Bedok Fly-by-Night Shop Allegedly Scam The Elderly By Selling ‘Cure-All-Disease’ Chair for $26K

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What does fly-by-night mean?

Image: Cambridge Dictionary

Here’s your word of the day.

Not for me. I definitely knew what this term meant before this. Didn’t have to Google it.

Well, now that that’s out of the way, we can get started on the main topic.

Fly-by-night companies (instant usage, eh?) often resort to underhanded tactics to attempt scam money out of vulnerable targets.

And an often target that scammers look for are the elderly.

Elderly are often kind and vulnerable with a somewhat impaired ability to judge rationally. Kind of like children, except that the difference is that the elderly have money from their life’s savings.

Yes, the money that they were planning to retire and live out the rest of their life peacefully on. That’s the money that these scums are planning to scam.

They’re always coming up with new methods to scam money, and this next one you’re about to hear plays the long game.

3-Month Sales Strategy

In a post by Jeryl Ng on Facebook, he had detailed down the entire strategy that “Cosmo Goodness” deploys to psychologically influence old people over a period of 3 months.

It’s pretty long, so don’t worry, I’ll try my best to summarise it for you.

They’re a bunch of scums. The End.

Okay, just kidding.

Basically, Jeryl’s grandmother is a victim at their Bedok branch where they reel in senior citizens or various ill people for free electrotherapy sessions on their electric chair.

They claim that the electric chair is so miraculous that it cures anything from joint problems to diabetes to even cancer.


Wow! The cure for cancer! Get it now!

Image: Giphy

After a month of free daily (psycho) sessions, they’d then introduce the models of electric chairs they have available for purchase – with the basic model priced at $26,000 and the premium model at $36,000.

The staff there would then also go on about random Big Pharma conspiracy nonsense that you’d thought you only hear about from Anti-Vaxx people – such as how the government is trying to get you to waste money on medicines and surgery that don’t work.

They even asked Jeryl’s grandmother to stop taking her medications.

This one really annoyed me.

Tammy started to see her dead boyfriend after an accident. But did she make him up? Or is there something else? Watch her story that's based on true events here:

They also added that $26,000 for a “complete cure” is worth it compared to hundreds of thousands for surgeries that don’t work.

Really? Then why got two models? Basic one for a complete cure then the premium one leh? Grants immortality ah?

Then after the second month, they’d claim that they have to close their shop soon due to increasing rental costs and their chairs selling out.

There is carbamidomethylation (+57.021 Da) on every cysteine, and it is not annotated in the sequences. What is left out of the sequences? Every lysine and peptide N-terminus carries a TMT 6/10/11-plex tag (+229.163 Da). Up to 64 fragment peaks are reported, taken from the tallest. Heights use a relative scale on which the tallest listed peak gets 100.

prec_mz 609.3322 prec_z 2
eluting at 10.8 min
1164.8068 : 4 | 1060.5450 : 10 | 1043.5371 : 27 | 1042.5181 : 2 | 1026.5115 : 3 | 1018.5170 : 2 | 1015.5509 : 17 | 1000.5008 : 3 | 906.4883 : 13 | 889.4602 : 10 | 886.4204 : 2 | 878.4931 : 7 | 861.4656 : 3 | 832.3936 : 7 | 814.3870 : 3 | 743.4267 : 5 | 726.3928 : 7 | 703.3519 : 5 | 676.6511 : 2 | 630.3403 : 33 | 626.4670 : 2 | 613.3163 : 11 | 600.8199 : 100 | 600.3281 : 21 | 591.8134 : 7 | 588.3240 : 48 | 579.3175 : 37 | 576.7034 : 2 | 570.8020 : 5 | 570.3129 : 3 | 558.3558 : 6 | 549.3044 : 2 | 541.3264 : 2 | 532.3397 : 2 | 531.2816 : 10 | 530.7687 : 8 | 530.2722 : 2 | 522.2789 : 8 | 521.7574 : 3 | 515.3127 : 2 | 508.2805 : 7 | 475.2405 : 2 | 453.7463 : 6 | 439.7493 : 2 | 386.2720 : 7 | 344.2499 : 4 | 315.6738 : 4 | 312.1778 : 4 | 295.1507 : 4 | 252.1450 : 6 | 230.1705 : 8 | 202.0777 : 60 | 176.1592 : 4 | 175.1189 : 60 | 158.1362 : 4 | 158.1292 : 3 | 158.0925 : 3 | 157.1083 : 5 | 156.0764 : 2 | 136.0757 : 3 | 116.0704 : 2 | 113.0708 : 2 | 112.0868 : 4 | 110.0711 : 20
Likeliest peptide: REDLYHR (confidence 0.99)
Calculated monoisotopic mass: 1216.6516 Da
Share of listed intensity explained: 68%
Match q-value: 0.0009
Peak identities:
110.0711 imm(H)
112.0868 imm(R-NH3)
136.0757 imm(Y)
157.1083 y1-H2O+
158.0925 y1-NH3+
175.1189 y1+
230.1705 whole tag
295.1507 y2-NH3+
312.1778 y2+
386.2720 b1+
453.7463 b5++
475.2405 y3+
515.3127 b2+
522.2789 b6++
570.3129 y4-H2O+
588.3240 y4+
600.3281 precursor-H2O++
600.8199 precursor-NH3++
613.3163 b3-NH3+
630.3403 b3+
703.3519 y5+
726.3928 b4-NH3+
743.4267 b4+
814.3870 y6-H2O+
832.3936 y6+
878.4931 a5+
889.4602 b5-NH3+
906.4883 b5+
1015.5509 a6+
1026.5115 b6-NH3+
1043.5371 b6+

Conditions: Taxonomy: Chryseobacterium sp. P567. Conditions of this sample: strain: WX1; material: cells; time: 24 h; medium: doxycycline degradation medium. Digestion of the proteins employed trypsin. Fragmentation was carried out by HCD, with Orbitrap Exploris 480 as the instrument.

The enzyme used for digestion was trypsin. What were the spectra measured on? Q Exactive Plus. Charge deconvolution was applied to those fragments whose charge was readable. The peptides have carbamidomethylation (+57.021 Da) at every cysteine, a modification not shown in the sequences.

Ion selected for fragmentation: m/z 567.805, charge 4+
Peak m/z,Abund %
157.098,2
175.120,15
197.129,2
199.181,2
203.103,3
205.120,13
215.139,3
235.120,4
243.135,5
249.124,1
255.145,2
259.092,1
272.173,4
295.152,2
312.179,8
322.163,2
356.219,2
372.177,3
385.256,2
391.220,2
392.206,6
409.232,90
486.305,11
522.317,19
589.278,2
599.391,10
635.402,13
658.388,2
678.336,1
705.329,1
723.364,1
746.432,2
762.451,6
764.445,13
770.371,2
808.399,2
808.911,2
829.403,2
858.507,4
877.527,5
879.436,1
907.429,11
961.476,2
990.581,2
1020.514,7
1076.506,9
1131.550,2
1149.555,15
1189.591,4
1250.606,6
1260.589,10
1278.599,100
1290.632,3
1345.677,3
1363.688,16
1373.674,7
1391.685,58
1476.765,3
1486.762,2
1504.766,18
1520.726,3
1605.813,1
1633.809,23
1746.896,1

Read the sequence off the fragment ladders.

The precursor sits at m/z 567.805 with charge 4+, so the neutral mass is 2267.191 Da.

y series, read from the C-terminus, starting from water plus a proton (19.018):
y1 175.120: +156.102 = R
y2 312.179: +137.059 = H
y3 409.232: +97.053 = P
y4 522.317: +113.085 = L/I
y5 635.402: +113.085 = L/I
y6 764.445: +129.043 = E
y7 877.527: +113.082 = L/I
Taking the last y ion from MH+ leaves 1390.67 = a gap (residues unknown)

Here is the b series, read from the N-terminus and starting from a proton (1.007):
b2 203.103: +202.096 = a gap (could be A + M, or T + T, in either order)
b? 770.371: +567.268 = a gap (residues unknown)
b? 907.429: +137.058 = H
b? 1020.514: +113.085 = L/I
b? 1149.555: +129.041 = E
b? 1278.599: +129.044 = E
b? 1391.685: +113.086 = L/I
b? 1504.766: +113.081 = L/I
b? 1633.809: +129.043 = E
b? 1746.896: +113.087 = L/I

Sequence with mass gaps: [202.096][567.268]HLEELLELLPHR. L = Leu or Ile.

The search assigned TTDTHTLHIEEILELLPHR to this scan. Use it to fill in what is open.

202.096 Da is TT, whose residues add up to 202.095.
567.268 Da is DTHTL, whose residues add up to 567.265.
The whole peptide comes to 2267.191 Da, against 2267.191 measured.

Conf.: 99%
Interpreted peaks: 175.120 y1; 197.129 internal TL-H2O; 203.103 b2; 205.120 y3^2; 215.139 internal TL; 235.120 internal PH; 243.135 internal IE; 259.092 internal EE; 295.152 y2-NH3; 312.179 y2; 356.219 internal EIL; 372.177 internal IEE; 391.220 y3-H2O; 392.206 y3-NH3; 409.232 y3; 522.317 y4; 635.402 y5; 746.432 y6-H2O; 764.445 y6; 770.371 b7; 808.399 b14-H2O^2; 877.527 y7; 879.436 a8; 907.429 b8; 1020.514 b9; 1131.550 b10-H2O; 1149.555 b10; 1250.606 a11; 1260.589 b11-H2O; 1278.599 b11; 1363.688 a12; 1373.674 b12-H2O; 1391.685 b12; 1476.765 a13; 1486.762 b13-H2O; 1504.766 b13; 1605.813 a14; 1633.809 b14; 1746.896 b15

This was when they’d then introduce “testimonials” from other people who claimed that the electric chair worked perfectly. Jeryl, however, believes that these were hired actors.

During the third month, they then started to pressure Jeryl’s grandmother with a discounted price of $17,000 as they had to clear their stocks and that it was apparently “their last day”.

She then gave in and made a down payment.

This eventually led to a lot of conflicts and issues within the family, and after a chain of events, Jeryl’s grandmother asked for a refund and more time to prepare the money.

Then apparently now, they extended the closing day. So coincidental hor?


He Went Down To Another Branch With His Grandma 

At another branch, Jeryl got to see their tactics firsthand.

They employed various tactics such as:

  • Planting fake “testimonials” in the crowd to fish out potential victims to talk about the miraculous cure
  • Getting newcomers to sit in front
  • No cameras or video recordings
  • Cheer the elderly up with “Yay”s and applause to psycho them
  • Emphasise the free sessions

They apparently also fed some scientifically-nonsensical “info” about human bodies having electrons and thus recharging the electrons cures anything – even breast cancer.

Image: Tenor

He also shared two photos of the sessions that he probably took secretly.


Image: Facebook

Image: Facebook

Also apparently, this isn’t the first time Cosmo Goodness has hit their news.

Back in 2017, their actions came to light and were broken down by Mothership.

Looks like they haven’t corrected their actions after that.


Cosmo Goodness Manager Commented On His Post

Well, in a turn of events, the alleged manager of Cosmo Goodness known as Francis Pang commented on Jeryl’s post.

Image: Facebook

Image: Facebook

I don’t even really understand his comments. They don’t even justify his actions at all.

“Visit me soon” some more.


I’d rather hear “We hope to see you again” from Nurse Joy.

Image: Fanpop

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